Former Israel Official: Sanction Iran's Top Bank

United Nations sanctions designed to slow Iran's nuclear program have a chance to work only if Iran's largest bank, the Central Bank of Iran, is directly targeted by the international financial community, Israel's former ambassador to the UN says.

United Nations, New York city
Bill Losh | Taxi | Getty Images
United Nations, New York city

Gabriela Shalev officially left her post as UN Ambassador last week and has been replaced by Israel's former top diplomat in Colombia, Reuven Meiron.

At a briefing Wednesday, Shalev said, "I hope there will finally be sanctions against Iran's largest and most important bank."

"This will really do harm to Iran's Revolutionary Guard and that's what's needed if the world is serious about stopping Iran's progress on the nuclear front," she added.

So far the Central Bank of Iran has escaped punishment.

China and Russia have been at the forefront of diluting sanctions against the theocratic state. But even Western nations have been reluctant to target the Central Bank of Iran for fear that it would completely isolate the Iranian economy.

But the U.S., Britain and France are now reportedly considering changing course as they meet in New York for the United Nations General Assembly.

The Central Bank of Iran has been accused by officials in the West of aiding transactions between blacklisted Iranian banks and international clients by settling accounts for them, and then transferring payments behind the scenes.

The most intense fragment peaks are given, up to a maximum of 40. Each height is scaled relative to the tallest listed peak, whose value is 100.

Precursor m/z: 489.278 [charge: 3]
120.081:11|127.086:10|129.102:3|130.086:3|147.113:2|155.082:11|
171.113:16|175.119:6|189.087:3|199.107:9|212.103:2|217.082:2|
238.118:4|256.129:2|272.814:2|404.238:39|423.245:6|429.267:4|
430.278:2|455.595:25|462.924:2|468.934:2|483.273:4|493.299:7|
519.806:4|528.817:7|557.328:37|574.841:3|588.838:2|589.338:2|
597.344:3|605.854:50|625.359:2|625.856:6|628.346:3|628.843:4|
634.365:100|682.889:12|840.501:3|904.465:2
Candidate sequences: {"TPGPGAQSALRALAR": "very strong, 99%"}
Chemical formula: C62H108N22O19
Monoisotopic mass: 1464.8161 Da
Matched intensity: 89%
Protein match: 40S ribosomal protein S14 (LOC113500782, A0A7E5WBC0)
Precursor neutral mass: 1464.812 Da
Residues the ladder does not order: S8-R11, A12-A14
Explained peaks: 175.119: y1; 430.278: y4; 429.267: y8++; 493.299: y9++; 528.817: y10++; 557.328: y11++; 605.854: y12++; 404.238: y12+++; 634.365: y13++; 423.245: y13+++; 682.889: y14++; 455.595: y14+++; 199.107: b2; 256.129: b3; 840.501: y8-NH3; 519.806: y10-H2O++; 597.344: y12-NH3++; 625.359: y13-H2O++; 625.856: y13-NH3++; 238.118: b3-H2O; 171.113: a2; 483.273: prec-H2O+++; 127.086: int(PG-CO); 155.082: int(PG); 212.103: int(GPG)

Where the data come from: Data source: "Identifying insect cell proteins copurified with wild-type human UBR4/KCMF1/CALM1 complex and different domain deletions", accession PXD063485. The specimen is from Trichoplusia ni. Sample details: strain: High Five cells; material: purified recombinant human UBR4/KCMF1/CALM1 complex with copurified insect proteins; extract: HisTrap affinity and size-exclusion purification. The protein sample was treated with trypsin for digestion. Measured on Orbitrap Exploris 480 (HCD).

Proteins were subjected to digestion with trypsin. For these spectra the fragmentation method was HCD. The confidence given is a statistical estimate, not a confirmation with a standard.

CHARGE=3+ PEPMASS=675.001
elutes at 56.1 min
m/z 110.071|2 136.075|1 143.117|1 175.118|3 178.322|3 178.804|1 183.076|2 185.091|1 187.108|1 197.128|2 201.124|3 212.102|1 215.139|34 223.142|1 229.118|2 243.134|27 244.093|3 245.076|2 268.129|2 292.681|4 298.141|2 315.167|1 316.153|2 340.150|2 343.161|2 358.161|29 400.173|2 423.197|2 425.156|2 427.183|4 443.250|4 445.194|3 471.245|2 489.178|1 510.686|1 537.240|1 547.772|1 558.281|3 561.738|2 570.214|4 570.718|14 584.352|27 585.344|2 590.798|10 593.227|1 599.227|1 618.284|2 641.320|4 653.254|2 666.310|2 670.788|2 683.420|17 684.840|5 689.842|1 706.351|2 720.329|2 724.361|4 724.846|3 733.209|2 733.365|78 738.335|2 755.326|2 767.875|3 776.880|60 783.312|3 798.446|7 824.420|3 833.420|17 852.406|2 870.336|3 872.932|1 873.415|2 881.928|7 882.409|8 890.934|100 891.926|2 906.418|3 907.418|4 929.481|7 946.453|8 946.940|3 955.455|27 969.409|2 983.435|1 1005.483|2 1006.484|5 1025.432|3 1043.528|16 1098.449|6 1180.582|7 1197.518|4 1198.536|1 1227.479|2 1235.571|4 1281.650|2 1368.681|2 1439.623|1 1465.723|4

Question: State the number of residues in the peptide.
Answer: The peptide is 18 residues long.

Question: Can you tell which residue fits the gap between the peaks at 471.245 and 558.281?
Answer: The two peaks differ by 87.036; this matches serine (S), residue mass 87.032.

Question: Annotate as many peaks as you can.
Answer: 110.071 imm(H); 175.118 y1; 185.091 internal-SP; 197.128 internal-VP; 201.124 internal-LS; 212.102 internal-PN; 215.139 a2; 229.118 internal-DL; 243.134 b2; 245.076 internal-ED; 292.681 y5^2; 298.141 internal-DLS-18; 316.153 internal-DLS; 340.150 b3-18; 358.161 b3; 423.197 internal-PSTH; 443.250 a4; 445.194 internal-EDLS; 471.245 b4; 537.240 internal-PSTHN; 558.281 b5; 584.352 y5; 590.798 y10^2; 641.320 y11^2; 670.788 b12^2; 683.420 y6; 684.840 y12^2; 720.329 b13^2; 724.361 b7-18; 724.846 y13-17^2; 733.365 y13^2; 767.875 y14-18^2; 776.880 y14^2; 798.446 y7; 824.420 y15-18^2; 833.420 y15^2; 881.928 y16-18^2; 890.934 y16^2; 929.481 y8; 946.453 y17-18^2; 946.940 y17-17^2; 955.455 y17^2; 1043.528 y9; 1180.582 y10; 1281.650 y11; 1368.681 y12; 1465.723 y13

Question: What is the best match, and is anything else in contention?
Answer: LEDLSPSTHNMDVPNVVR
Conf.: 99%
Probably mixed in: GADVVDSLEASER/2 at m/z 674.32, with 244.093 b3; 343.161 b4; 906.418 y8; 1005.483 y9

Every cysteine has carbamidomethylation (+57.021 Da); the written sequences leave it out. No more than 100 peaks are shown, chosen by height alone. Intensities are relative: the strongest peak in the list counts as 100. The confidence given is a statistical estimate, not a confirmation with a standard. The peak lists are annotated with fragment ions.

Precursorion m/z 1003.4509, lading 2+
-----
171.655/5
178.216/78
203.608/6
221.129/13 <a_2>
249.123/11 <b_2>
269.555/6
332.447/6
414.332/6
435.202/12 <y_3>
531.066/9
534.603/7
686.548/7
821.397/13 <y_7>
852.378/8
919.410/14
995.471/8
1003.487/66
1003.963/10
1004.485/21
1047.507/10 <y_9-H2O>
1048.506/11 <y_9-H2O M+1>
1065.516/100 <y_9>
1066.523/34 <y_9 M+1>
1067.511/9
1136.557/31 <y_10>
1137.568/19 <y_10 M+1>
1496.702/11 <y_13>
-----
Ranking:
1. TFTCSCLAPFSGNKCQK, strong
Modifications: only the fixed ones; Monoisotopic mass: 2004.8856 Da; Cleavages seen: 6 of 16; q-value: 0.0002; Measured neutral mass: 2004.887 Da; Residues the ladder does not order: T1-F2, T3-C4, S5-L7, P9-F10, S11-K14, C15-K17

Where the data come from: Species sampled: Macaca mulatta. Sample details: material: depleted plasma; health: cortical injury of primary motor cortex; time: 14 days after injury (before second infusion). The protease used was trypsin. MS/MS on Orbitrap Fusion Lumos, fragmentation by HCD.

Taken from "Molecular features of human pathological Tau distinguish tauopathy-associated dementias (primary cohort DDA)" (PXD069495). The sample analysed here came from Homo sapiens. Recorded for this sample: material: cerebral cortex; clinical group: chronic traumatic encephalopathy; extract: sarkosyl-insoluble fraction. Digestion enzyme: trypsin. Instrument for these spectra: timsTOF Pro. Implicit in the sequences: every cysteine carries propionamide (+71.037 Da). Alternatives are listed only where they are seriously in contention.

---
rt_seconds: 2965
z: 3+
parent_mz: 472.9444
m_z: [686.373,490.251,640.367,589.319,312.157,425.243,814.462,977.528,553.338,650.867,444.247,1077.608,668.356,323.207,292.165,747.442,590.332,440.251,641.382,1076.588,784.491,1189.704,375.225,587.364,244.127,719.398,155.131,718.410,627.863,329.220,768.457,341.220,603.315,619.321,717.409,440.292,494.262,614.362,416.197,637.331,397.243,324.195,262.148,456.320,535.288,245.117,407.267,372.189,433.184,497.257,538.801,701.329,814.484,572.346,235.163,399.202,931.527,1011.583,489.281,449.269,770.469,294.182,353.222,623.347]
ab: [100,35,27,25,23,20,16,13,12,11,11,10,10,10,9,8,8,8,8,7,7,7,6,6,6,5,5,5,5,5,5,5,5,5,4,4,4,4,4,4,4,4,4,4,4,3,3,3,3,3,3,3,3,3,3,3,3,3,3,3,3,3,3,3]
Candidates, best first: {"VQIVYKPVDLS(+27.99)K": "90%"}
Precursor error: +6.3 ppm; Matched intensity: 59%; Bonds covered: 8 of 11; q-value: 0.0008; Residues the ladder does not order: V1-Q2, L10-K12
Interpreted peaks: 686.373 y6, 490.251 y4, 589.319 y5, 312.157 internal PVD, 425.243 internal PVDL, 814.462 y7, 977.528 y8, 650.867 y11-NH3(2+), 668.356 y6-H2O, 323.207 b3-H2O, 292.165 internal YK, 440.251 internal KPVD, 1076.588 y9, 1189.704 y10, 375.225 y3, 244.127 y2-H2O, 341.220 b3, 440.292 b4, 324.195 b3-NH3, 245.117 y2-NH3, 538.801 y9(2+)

Western nations are now arguing that leaving the Central Bank of Iran unfettered allows for a gaping hole in the sanctions effort.

China and Russia have growing financial interests in Iran, especially in Iran's rich energy sector. Despite the sanctions, many countries—including China and Russia—have actually increased trade with Iran.

"In part, the United Nations is about hypocrisy," Shalev said.

Neither the Russian nor the Chinese UN delegations returned calls asking for a comment.

The United Nations Security Council has already passed four resolutions against Iran's growing nuclear program which some nations suspect is for military purposes. Sanctions against Iran's Central Bank would require a fifth United Nations Security Council resolution.